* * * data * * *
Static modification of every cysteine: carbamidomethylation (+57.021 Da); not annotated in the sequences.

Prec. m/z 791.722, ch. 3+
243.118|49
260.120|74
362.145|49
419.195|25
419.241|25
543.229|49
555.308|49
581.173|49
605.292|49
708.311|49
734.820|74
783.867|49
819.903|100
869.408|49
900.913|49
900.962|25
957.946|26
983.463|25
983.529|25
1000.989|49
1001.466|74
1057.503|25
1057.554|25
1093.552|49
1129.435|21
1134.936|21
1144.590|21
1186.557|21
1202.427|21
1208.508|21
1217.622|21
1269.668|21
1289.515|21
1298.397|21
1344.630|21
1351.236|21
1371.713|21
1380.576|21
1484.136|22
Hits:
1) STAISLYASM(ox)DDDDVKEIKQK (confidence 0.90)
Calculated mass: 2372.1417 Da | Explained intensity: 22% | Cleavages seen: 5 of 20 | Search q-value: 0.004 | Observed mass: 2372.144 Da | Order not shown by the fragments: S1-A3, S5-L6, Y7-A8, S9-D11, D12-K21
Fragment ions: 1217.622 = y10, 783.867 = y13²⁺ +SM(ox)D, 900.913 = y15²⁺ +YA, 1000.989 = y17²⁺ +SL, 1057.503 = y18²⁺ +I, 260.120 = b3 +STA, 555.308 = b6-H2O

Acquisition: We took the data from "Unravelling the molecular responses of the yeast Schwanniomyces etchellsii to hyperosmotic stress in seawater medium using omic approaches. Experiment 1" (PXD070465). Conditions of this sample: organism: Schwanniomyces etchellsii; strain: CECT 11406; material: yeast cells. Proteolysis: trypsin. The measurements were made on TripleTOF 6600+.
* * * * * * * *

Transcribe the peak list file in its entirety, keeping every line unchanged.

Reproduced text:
Static modification of every cysteine: carbamidomethylation (+57.021 Da); not annotated in the sequences.

Prec. m/z 791.722, ch. 3+
243.118|49
260.120|74
362.145|49
419.195|25
419.241|25
543.229|49
555.308|49
581.173|49
605.292|49
708.311|49
734.820|74
783.867|49
819.903|100
869.408|49
900.913|49
900.962|25
957.946|26
983.463|25
983.529|25
1000.989|49
1001.466|74
1057.503|25
1057.554|25
1093.552|49
1129.435|21
1134.936|21
1144.590|21
1186.557|21
1202.427|21
1208.508|21
1217.622|21
1269.668|21
1289.515|21
1298.397|21
1344.630|21
1351.236|21
1371.713|21
1380.576|21
1484.136|22
Hits:
1) STAISLYASM(ox)DDDDVKEIKQK (confidence 0.90)
Calculated mass: 2372.1417 Da | Explained intensity: 22% | Cleavages seen: 5 of 20 | Search q-value: 0.004 | Observed mass: 2372.144 Da | Order not shown by the fragments: S1-A3, S5-L6, Y7-A8, S9-D11, D12-K21
Fragment ions: 1217.622 = y10, 783.867 = y13²⁺ +SM(ox)D, 900.913 = y15²⁺ +YA, 1000.989 = y17²⁺ +SL, 1057.503 = y18²⁺ +I, 260.120 = b3 +STA, 555.308 = b6-H2O

Acquisition: We took the data from "Unravelling the molecular responses of the yeast Schwanniomyces etchellsii to hyperosmotic stress in seawater medium using omic approaches. Experiment 1" (PXD070465). Conditions of this sample: organism: Schwanniomyces etchellsii; strain: CECT 11406; material: yeast cells. Proteolysis: trypsin. The measurements were made on TripleTOF 6600+.